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Utah Conservation Corps
The Bia Ogwa habitat restoration project is not only helping 11,000 acre-feet of water flow down Bia Ogwa (also known as Bear River), but is also helping the Shoshone Nation to reclaim their land and heritage.
Over the past 160 years, the riparian habitat along the Bear River has become severely degraded. The site is the location of the Bear River Massacre, the worst slaughter of indigenous people in US history which occurred on January 29, 1863. The Shoshone Tribal members that still live in Franklin County, Idaho, are direct descendants of the survivors. The site was returned to the Shoshone Nation in 2002 and in 2018 the Tribe purchased 550 additional acres. The Tribe has plans to build a Cultural Interpretive Center near the site to educate visitors on the history of the Northwestern Shoshone Band, the tragic massacre, and more.
The goal of the Bia Ogwa project is to redevelop the area and restore the natural habitat to the state it was when inhabited by the Tribe in pre-colonial days, and to make it resilient to climate change.
The Big Ogwa restoration has been ongoing. In 2021, Utah Conservation Corps (UCC) AmeriCorps crews treated 11.62 acres along the river. This included removal of over 1,600 invasive Russian olive trees, repairing fencing on the site, and preparing soil for propagating native vegetation around the site. In 2022, UCC crews returned to treat 9.14 acres, remove more invasive species and repair more of the fence. This fall, UCC assisted the Tribe in preparing the site for volunteer planting of approximately 4,000 native trees.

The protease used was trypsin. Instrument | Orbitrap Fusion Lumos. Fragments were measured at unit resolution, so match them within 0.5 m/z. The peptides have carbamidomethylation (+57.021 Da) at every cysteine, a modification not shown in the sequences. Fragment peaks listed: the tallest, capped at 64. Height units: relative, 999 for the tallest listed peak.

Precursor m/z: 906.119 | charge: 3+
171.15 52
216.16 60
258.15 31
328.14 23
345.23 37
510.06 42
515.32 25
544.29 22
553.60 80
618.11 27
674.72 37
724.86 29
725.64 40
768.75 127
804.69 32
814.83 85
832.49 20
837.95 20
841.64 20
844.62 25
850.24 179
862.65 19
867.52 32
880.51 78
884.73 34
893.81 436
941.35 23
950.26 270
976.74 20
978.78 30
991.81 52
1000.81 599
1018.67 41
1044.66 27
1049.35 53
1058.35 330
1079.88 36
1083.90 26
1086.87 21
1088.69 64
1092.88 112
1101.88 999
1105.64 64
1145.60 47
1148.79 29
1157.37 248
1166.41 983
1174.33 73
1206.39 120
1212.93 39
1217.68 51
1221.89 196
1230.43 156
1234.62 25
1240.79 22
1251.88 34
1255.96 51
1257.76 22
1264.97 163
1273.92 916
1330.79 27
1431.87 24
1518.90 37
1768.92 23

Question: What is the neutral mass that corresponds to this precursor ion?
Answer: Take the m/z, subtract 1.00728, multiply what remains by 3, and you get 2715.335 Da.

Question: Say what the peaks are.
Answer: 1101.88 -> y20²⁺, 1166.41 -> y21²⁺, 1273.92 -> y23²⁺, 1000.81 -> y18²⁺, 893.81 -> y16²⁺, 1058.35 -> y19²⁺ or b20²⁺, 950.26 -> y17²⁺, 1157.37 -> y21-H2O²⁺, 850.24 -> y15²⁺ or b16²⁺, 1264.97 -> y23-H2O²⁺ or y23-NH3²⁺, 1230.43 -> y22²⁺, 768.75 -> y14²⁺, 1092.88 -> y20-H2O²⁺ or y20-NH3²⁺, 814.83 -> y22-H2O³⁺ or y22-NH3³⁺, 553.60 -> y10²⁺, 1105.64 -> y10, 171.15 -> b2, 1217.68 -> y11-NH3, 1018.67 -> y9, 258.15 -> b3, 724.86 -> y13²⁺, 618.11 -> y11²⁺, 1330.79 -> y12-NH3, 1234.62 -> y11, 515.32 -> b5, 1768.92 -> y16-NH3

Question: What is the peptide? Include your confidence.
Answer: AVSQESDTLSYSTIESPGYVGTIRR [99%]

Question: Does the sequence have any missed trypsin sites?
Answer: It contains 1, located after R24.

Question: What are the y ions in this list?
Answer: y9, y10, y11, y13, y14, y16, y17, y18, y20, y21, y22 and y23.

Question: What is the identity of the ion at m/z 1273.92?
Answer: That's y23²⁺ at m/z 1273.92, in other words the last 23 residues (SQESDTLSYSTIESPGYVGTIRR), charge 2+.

This work has several landscape benefits. By removing water intensive invasive species, riparian habitat improves and downstream water quantity increases. Water quality has also improved through the restoration of a diverse community of native species. This in turn helps improve the health of the Great Salt Lake that Bear River feeds into, and to the Bear River Migratory Bird Refuge.
The Shoshone Nation Vice Chairman, Brad Parry, said of the partnership, “We are grateful that the UCC has agreed to work with us on this very special project. This is the first step in creating the spiritual feeling we want to create at the site.”
The Bia Ogawa restoration project is the first tribal partnership project that UCC has completed and there are plans to continue helping the Tribe restore the site to its pre-colonial state. Over the past couple years, at the start of the season, the Tribal elders have conducted an opening ceremony to bless the site, promote healing and to protect the UCC members.
Corpsmembers have benefited from the project in many ways. Not only does it combine the Corps goals of habitat and cultural restoration, but it also allows for Corpsmembers to work alongside Tribal members along with private environmental consultants; Hansen Allen & Luce Engineering and BioWest Inc. This helps Corpsmembers develop appreciation for DEIJ and gain valuable climate mitigation skills.
The community is grateful for the work. Shoshone Nation Vice Chair said of the project, “The feeling on the land is beginning to change to one of peace and happiness, whereas before, it was a lot of sorrow.”